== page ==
LAS VEGAS – Deontay Wilder and Tyson Fury pushed each other, traded insults and promised knockouts during an often-crass, unusually long press conference Wednesday at MGM Grand Garden Arena.
Wilder told moderator Joe Tessitore that he doesn’t believe anything Fury says. The unbeaten WBC heavyweight champion particularly took issue with Fury’s contention that he is responsible for Wilder’s inclusion in “big-time boxing.”
“And don’t he dare ever, he better not ever say he got me to big-time boxing,” Wilder exclaimed. “Ever again, or I’m gonna slap him. Because if anybody brought anybody to big-time boxing, it’s me. Don’t ever forget! When I found you, you was strung out on coke. When I found you, you was a big house, contemplating about killing yourself. So, don’t you ever forget who brought you to big-time boxing! I drug you back! I brought you back! I provided food and put food on your table, for your family to eat. And I’m doing it for the second time. So, don’t you ever forget that. I brought you to big-time boxing.”
England’s Fury battled depression, cocaine addiction and alcoholism, and came close weighing 400 pounds prior to launching his comeback two years ago.
Wilder (42-0-1, 41 KOs) and Fury (29-0-1, 20 KOs) made their respective pay-per-view debuts when they fought to a widely disputed split draw in December 2018 at Staples Center in Los Angeles. That fight reportedly produced approximately 325,000 buys, but it created the heavyweight division’s most noteworthy rivalry and enabled them to make more than $20 million apiece for their rematch Saturday night at MGM Grand Garden Arena.
The 34-year-old Wilder was guaranteed more than $20 million for his last fight as well, a seventh-round knockout of Luis Ortiz on November 23 at MGM Grand Garden Arena.
Fury also has made eight figures apiece for each of his two fights since his draw with Wilder 14 months ago. Neither of those fights – a second-round knockout of Germany’s Tom Schwarz and a 12-round, unanimous-decision defeat of Sweden’s Otto Wallin – drew large crowds to MGM Grand Garden Arena and T-Mobile Arena on June 15 and September 14, respectively.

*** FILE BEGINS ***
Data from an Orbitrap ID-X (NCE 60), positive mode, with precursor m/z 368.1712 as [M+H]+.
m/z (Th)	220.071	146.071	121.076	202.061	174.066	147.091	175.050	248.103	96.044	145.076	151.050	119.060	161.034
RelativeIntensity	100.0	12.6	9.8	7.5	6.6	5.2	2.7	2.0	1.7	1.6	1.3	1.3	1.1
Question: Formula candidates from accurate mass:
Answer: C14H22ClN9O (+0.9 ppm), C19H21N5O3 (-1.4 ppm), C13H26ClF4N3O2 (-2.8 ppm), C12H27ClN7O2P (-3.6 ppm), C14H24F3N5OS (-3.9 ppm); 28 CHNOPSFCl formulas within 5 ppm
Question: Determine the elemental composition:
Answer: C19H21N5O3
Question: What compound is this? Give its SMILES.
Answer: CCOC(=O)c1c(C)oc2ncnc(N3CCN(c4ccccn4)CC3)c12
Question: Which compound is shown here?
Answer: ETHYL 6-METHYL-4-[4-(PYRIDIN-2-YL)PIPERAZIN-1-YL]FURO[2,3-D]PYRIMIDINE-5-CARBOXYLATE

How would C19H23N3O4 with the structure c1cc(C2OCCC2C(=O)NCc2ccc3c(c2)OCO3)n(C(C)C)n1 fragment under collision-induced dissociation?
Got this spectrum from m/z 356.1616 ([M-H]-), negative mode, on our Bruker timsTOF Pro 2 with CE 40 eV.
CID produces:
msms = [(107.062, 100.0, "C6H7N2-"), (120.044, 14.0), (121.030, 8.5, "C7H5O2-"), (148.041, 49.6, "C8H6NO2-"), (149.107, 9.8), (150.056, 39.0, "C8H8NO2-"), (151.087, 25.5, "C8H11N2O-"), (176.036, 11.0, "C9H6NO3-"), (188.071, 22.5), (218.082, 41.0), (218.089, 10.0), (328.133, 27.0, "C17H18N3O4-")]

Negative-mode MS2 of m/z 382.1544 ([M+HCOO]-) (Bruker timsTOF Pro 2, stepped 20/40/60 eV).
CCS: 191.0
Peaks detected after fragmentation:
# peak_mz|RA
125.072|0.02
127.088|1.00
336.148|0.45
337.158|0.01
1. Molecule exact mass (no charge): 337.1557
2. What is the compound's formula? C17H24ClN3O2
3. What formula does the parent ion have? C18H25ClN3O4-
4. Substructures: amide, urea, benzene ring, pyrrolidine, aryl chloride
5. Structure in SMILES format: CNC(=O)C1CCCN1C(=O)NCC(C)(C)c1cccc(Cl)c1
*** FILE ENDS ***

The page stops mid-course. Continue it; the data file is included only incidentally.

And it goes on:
According to Nevada State Athletic Commission reports, 5,489 tickets were sold to the Fury-Schwarz card and 3,577 tickets were sold to the Fury-Wallin show.
“Last time you were here, what did you do?,” Wilder said, referring to his win over Wallin. “Who came up and showed and saw you? How many? Fifteen [hundred] the first time, [3,500] the second time. When I came, how many showed up? Damn near sold it out. I sold the pay-per-view, too. And this time around, they here for me to see unfinished business.”
A total of 7,403 tickets were sold to the Wilder-Ortiz card, according to the NSAC. Regardless, Fury disputed Wilder’s version of how they’ve reached the point where they’re making so much money.
“Untrue,” Fury replied to Wilder. “All untrue. I was the man who beat Wladimir Klitschko and took over the division, not you. And I brought you to big-time boxing. I give you your biggest paydays you’ve ever had. … You’re a bum! Nobody knows you in your own country! No one knows you. You thought you could cherry-pick me, and you couldn’t, you little p-ssy!”
Keith Idec is a senior writer/columnist for BoxingScene.com. He can be reached on Twitter @Idecboxing.